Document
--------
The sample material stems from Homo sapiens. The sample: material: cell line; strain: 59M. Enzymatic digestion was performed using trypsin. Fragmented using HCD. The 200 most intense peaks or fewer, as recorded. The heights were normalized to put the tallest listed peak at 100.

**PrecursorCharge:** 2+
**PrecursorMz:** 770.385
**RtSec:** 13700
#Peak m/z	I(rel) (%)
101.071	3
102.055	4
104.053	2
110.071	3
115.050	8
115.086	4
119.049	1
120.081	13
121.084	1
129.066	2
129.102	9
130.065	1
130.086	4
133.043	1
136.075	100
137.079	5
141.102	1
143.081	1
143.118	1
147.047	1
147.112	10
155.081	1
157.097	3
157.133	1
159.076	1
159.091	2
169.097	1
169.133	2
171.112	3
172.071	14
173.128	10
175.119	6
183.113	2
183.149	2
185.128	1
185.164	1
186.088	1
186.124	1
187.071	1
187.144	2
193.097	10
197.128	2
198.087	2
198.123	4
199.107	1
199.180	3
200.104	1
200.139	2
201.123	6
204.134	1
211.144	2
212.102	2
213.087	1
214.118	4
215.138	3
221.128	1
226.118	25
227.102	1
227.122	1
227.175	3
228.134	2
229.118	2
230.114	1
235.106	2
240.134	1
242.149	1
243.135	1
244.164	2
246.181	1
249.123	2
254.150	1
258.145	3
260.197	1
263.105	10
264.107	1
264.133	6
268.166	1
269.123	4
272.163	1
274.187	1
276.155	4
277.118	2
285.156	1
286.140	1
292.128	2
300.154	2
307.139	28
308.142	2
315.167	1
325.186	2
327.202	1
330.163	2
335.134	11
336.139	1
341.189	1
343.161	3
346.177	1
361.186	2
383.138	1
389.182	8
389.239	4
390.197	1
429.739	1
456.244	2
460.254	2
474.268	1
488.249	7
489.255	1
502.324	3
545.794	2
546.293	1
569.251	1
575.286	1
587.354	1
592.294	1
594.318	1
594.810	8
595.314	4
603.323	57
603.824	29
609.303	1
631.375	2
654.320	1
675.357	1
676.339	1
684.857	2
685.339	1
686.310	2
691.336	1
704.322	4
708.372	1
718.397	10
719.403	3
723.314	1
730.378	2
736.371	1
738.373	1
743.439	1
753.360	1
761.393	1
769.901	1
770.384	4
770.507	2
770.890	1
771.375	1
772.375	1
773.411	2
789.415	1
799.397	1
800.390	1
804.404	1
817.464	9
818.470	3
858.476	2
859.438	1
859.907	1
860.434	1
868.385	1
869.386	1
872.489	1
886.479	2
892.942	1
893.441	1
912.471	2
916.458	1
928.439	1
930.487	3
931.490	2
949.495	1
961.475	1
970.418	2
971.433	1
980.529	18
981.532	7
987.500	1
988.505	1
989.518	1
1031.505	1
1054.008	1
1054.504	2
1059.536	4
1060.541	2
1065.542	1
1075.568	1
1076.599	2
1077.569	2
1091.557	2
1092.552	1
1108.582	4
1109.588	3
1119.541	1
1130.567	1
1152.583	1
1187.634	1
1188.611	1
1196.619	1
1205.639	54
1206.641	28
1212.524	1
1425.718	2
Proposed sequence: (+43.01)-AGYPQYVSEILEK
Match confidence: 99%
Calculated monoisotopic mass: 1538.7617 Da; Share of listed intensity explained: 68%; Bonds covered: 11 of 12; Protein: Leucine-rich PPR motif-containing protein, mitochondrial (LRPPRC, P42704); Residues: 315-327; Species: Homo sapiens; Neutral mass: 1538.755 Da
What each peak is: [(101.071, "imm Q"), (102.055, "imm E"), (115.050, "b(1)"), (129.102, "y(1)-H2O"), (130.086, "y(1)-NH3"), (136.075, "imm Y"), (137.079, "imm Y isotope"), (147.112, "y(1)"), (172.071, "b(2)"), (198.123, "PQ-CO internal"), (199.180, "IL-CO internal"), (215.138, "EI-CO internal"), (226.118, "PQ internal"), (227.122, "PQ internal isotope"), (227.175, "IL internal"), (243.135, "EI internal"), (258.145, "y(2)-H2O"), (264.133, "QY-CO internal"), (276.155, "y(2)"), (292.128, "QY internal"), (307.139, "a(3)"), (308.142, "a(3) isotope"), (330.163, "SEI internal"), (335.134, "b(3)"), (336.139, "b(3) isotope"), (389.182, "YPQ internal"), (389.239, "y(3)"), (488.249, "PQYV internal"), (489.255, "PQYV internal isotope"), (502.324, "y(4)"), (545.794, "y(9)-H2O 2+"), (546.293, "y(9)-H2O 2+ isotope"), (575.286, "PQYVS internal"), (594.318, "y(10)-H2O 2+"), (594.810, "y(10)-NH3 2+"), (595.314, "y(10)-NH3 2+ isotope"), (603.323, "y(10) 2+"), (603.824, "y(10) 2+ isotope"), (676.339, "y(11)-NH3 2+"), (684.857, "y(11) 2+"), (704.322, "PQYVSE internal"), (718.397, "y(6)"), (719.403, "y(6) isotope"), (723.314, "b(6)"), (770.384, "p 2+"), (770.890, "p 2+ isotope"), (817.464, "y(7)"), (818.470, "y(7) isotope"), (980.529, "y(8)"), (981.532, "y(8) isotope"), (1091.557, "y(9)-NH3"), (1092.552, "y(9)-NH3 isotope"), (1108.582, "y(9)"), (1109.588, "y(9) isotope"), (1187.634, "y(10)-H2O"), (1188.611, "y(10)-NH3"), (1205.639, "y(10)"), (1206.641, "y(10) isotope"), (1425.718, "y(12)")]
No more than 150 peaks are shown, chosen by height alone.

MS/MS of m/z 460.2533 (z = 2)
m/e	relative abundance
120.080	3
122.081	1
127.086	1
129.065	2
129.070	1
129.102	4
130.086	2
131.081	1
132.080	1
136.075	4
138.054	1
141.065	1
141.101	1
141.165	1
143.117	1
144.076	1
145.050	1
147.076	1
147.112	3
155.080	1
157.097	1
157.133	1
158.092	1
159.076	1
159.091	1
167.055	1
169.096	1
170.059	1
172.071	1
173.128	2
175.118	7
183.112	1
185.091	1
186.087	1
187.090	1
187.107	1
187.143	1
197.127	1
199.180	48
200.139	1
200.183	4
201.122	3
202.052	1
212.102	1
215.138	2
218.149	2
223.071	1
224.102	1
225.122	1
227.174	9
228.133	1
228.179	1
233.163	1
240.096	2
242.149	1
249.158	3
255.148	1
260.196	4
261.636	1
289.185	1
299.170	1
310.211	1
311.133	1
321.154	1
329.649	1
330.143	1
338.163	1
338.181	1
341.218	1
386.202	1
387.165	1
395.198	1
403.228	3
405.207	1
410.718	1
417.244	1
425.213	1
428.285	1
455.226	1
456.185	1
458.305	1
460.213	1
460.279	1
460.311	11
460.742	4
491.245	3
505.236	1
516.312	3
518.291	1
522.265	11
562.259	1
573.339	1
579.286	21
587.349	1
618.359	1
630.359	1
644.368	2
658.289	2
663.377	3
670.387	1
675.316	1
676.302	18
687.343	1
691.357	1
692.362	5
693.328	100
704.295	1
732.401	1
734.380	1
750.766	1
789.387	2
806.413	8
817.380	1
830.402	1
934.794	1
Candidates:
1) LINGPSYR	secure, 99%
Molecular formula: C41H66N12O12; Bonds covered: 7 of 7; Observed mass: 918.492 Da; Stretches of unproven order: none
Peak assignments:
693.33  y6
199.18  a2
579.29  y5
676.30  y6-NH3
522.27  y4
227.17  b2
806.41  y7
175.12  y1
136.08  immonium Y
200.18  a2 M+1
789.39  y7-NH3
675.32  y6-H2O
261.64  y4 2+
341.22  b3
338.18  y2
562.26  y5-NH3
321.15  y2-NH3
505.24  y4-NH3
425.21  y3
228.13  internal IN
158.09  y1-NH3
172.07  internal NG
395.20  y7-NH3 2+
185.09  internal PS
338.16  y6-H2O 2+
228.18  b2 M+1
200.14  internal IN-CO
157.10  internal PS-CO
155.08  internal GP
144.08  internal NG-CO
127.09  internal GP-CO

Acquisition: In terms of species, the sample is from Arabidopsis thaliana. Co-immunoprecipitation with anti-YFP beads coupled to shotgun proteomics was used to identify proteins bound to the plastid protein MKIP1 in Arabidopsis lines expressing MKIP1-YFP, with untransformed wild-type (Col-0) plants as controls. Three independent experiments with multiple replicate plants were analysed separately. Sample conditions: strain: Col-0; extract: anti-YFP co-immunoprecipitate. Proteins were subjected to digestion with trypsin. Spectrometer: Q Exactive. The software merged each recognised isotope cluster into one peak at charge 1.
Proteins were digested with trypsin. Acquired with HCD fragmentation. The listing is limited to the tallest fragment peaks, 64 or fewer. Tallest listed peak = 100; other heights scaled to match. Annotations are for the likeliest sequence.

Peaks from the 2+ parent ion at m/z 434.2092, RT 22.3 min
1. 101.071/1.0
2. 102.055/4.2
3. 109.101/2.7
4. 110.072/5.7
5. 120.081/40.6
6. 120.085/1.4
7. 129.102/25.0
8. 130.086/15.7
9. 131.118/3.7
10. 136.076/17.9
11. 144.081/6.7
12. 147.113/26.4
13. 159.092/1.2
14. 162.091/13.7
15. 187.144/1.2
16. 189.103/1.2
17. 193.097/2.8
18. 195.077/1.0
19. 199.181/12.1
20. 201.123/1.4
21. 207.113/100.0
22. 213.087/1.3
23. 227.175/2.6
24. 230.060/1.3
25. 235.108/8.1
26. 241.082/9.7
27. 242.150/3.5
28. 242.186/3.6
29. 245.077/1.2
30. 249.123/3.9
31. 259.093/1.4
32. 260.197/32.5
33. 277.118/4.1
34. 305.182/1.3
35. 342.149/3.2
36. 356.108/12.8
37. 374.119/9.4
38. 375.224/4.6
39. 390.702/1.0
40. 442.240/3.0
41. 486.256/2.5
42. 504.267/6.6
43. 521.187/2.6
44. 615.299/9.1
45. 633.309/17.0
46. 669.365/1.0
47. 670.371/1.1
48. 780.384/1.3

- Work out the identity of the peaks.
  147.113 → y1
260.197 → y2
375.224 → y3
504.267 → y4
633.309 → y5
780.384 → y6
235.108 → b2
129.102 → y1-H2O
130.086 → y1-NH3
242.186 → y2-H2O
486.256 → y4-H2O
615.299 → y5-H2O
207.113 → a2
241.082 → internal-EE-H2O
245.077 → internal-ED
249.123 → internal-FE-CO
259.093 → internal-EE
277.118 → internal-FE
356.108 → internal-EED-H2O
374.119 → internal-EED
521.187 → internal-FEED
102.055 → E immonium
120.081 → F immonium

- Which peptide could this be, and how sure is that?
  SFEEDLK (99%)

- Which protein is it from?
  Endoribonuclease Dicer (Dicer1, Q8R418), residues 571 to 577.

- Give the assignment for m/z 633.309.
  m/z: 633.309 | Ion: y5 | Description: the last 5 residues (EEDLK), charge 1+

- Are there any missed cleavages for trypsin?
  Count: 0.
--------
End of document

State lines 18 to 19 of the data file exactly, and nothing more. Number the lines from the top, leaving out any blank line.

130.086	4
133.043	1